The Marchman Act, more formally known as Florida’s Substance Abuse Impairment Act, is a Florida law that governs both voluntary and involuntary treatment for substance abuse disorders.
Passed in 1993, the law allows for emergency intervention for those struggling with addiction. While it is meant to help those who are in crisis situations, loved ones can use the Marchman Act to intervene earlier in the addiction process.
The Marchman Act gives family and loved ones the power to petition the courts, asking for a judge to commit their loved one to treatment. If the person refuses treatment, they may be held in contempt of court and will be ordered to go back to treatment or face jail time.
It may seem extreme to court-order your loved one to treatment, but for some families, it is the only option. Involuntary treatment should only be used as a last resort after all other forms of intervention fail.
How do you file the Marchman Act?
To file for the Marchman Act, you need to complete the Petition for Involuntary Assessment form. Then, use the court locator to find the circuit court in your county. You can file the form at the courthouse to get the process started.
A hearing must be set within 10 days and a plainclothes sheriff’s department officer will serve the patient with notice of the court date. The hearing will include relevant testimony, and based on this and the petition, the court will decide if it should enter an Order for Involuntary Assessment.
Can anyone file the Marchman Act in Florida?
Essentially, yes. The Marchman Act allows the following individuals to file a Petition for Involuntary Assessment:
- The person’s spouse
- The person’s legal guardian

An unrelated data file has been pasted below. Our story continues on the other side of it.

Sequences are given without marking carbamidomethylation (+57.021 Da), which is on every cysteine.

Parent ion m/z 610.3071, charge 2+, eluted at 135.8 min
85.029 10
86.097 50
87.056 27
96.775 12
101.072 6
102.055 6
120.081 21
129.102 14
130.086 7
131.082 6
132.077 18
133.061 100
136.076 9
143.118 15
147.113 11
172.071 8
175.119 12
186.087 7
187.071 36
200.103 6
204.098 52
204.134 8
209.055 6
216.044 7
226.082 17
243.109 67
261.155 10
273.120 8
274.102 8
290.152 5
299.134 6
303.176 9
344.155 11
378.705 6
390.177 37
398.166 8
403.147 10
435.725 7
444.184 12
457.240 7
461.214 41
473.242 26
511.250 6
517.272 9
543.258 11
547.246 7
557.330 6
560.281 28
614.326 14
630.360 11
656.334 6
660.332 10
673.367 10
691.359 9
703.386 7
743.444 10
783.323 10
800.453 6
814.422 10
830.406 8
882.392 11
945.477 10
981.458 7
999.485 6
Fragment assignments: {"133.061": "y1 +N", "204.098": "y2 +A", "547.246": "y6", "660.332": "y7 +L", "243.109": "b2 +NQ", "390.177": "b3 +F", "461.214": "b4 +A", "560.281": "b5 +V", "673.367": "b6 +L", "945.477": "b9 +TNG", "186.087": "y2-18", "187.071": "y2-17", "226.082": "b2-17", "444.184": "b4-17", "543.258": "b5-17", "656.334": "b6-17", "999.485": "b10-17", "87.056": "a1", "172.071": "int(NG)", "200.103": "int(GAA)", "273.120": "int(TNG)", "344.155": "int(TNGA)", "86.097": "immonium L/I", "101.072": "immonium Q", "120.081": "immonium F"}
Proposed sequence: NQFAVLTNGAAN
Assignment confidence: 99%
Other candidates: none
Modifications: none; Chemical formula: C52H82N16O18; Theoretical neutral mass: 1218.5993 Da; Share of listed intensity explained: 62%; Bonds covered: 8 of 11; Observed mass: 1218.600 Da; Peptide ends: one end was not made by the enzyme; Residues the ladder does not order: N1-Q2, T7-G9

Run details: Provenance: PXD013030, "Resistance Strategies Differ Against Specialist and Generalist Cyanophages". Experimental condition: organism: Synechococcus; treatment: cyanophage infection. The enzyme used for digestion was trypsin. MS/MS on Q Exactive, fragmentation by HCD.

- Any relative of the person
- The person’s doctor
- The director of an addiction treatment center or a licensed service provider
- Any three adults that know the person
If the person is a minor, only a parent, a legal guardian, a legal custodian, or a licensed service provider can file.
What do I need to include in my petition?
In the petition, you must include evidence that your loved one meets the requirements for the Marchman Act. Be sure to specify:
- Reasons why the person is impaired by their substance abuse
- How have lost the power to control their drug abuse
- How they are at risk of harming themselves or someone else
Marchman Act petition forms will ask for basic information about the individual. Not all of this info is required, but it will help law enforcement officers locate your loved one and serve them the petition. Be prepared to provide detailed information about them when you file the paperwork at the courthouse.
Do people get better after being “Marchman-Acted?”
The Marchman Act is meant to help loved ones get help for someone who clearly needs it but won’t seek it on their own. However, recovery isn’t something that can be forced on a person. While it is possible to push someone into addiction treatment, the long-term results of this care depend on the patient being open to therapy, internalizing what they learn, and applying it to their life.
For some, being Marchman-Acted will be the catalyst needed to live a healthier life, while others will fall back into their old behaviors because being forced to get treatment makes them feel victimized.
Often, the threat of a family member filing the Marchman Act is enough to motivate an addict to enter treatment. Sometimes people agree to treatment just to avoid the legal and personal hassle. Either way, the fact that they are getting help and sticking to a treatment plan is what’s most important.
What are the limitations of the Marchman Act?
The Marchman Act is an important law, but it is an imperfect one, with limitations that can leave some people who need help outside of its reach. Some critical limitations of the act include: